Author Martine Ehrenclou writes about how patients can take charge of their health care, butrecently, Martine had to follow her own advice when she started experiencing severe abdominal pain.
"The pain felt like a red hot poker in my lower abdominals," said Martine Ehrenclou.
Martine saw 12 different doctors and spent 10 months in intense pain, still no one could tell her what was wrong. Then she found a doctor who finally gave her an accurate diagnosis.
"She walked in and said 'this is what you have,' and 'I can help you,' and I cried," Martine said.
It was a hernia! Martine actually had two. Dr. Shirin Towfigh says hernias are often overlooked in women.
"They tend to have the pain, but not the bulge," said Dr. Shirin Towfigh at Cedars-Sinai Medical Center.
A hernia happens when part of an internal organ bulges through a hole in a muscle -- which can entrap abdominal fat and compress nerves causing intense pain. Women are more likely to have internal hernias. The hard part: diagnosing it.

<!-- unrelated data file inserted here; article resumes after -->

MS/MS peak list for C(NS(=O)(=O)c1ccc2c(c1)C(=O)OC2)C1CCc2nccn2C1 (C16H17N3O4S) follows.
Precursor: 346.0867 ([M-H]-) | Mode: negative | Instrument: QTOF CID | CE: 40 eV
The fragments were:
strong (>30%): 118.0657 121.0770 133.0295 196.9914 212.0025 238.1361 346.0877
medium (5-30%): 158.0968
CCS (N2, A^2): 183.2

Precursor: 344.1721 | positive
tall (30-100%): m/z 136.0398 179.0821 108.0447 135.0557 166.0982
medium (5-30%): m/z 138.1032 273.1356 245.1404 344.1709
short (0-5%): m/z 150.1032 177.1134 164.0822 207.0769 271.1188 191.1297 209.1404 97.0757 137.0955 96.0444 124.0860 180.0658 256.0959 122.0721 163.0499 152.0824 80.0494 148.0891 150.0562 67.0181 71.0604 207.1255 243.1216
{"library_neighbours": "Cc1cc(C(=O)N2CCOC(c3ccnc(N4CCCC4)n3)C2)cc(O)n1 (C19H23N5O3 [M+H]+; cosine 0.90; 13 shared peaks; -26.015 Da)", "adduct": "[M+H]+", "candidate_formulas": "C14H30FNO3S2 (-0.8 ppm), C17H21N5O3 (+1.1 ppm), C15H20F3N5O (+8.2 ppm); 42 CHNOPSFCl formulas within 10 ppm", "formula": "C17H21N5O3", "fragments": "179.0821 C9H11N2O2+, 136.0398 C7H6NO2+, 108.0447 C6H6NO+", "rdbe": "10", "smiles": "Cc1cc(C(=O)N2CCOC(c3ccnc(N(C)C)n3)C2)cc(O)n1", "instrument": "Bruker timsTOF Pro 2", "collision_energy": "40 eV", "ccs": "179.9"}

"An exam alone is not 100%," Towfigh said.
Pain from hernias may be misdiagnosed as pelvic pain from ovarian cysts, fibroids, endometriosis or adhesions. Dr. Towfigh says a vaginal exam, an MRI and a complete patient history are the best ways to spot one, and fixing a hernia is simple.
"The same way when we were kids and we had a hole in our jeans, and mom would put the patch, that's a simple way of describing our surgical way of fixing it," Towfigh explained.
Martine had hers fixed and can now focus on making music with her daughter -- and not her pain.
"I'm getting my life back," Martine concluded.
Women account for only eight-percent of hernias, but Dr. Towfigh says that figure is probably low because many with hernias remain undiagnosed. She also says sometimes, if a woman is examined while standing up, the bulge will show, but often, these hernias cannot be seen or felt.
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Cedars-Sinai Medical Center